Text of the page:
Hard Words

Proper 16 (21) | John 6:56-69

Hard Words

Lectionary Project—Part of an ongoing three year project of weekly posts based on the Gospel reading from the Revised Common Lectionary. A study in practical theology.

Stone pathwayTaking offense has been raised, or lowered, beyond an art to a daily occupation. Each day a staggering number of people find the energy, interest, and time first to half-read or half-hear the words of others, then to take umbrage, and then to attack. The trolls have crawled out from under the bridges and started strolling in the light of social media. So long as people spend their energy and time being outraged on Facebook and Twitter, the poor will always be with us.

It is not a modern day problem. The Internet has simply given us a new venue.

The people of Capernaum, where Jesus was living, were just the same. The lectionary passage from John’s Gospel describes people taking offense at the ongoing metaphor Jesus was using—bread, and his own body, as a symbol for the life of the spirit.

“Those who eat my flesh and drink my blood abide in me, and I in them.” Hard words, indeed. If he meant what he said to be taken literally, Jesus was insane. People wondered: we read that many of Jesus’ own disciples left him.

The Gospel of John lacks the obvious communion passages of Mark, Matthew and Luke. Instead, John takes the metaphors of bread and wine and weaves them throughout the entire narrative as running themes to explore the spiritual aspects of the life of Jesus. Even so, the words are hard. The image is so visceral—eating a man’s flesh, drinking his blood—that they would be more easily accepted as elements of a horror story: The Vampire Cannibals of Capernaum, or something like it.

Stone gargoyle
A stone face at Biltmore House in Asheville, NC. Perhaps he is contemplating a soft word.

In the posts of the past weeks, perhaps enough has been mentioned of the bread metaphor. Still, we might do well to consider the value of hard words.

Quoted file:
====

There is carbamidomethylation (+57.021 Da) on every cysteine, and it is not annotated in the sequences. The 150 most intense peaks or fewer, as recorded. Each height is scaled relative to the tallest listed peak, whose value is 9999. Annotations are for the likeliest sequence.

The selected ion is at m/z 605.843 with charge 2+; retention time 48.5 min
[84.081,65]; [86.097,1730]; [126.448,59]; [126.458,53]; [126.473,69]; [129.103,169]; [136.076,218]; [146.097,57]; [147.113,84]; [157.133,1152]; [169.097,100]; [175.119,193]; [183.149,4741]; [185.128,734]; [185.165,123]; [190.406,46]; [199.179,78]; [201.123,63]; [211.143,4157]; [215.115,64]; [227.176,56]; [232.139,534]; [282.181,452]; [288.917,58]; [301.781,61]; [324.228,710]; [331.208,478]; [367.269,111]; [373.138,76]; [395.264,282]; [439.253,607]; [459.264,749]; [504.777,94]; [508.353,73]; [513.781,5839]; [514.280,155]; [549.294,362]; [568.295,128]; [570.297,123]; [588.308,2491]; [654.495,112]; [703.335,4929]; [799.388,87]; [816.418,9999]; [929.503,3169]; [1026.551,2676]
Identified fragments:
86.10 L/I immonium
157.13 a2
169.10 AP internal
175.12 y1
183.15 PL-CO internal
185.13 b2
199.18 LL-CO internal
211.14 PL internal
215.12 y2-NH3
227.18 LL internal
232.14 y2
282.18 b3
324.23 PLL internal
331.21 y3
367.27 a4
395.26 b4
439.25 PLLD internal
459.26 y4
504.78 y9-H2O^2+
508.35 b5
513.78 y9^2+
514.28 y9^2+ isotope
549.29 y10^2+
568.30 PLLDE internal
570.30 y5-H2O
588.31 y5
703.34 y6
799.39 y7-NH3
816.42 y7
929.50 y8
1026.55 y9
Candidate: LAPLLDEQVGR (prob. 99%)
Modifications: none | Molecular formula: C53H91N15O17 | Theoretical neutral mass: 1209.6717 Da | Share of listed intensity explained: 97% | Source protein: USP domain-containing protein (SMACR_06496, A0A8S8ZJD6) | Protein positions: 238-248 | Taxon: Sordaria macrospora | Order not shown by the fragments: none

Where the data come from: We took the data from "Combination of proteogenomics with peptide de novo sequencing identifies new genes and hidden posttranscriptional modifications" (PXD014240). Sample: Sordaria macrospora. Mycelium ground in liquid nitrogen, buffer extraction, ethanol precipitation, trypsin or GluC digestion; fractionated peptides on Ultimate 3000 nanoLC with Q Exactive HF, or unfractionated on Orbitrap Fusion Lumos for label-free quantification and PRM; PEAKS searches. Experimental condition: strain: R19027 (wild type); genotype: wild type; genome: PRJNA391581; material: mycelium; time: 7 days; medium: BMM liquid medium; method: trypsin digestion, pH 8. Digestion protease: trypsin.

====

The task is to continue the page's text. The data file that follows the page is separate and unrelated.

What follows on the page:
We often hear them—words spoken in anger, or in ignorance, which is the frequent companion and precursor and cause of anger. Sometimes we ourselves speak or write them, words to condemn others, to screech our indignation, to demonstrate our personal righteousness.

How often we want to be right! Jesus was right, of course, all the more so if Christianity has the truth of it and this man was also somehow God. But oddly enough, Jesus did not appear to be very interested in being right.

What was he interested in? Working from the supposition that what we do demonstrates who we are, we might figure it out. Jesus fed hungry people. He had compassion, and patience, for needy people. He healed the sick ones, paid attention to the marginalized ones, spent hours talking to and teaching anyone who was willing to listen. He was kind to children.

Another stone face from Biltmore House. Perhaps this one is considering a hard word.
Another stone face from Biltmore House. Perhaps this one is considering a hard word.

He was angry with people who claimed to be good. He made a violent scene in the temple itself.

I don’t know whether he would have had a Facebook page or a Twitter account. Maybe. He did sit down in the synagogue to teach, which was the closest thing to public media in his day. I suspect that he would have posted interesting things, and for one post or another, many of his followers would have un-friended him. Following someone two thousand years ago took more energy, but the idea is much the same.

The hardest words are the ones we need, but do not wish, to hear. Give up the French fries and the sugar. Stop the drugs and the drinking. Get over yourself. Put your children first. Be faithful. It’s not all about you.

Hard words may convey the greatest love. Those who care about us the least are also least likely to speak the hard truths we need to hear.

Jesus may have hard words for us all.

Hard stones in waterfall
Hard stones at Linville Falls in North Carolina

Bread and Stone

Proper 15 (20)  |  John 6:51-58

Lectionary Project—Part of an ongoing three year project of weekly posts based on the Gospel reading from the Revised Common Lectionary. A study in practical theology.

Bread and Stone

Mt Mitchell 5I wrote this post while visiting the mountains of North Carolina with my daughter. Twice we hiked along trails on Mt Mitchell, the tallest peak east of the Mississippi. The first day was cold, and the mountain was covered in clouds, making the trails quiet and secretive. The second day was warmer, sunlight streaming through the forest, so that the same stones and trees were sometimes hard to recognize as the ones we had found the day before.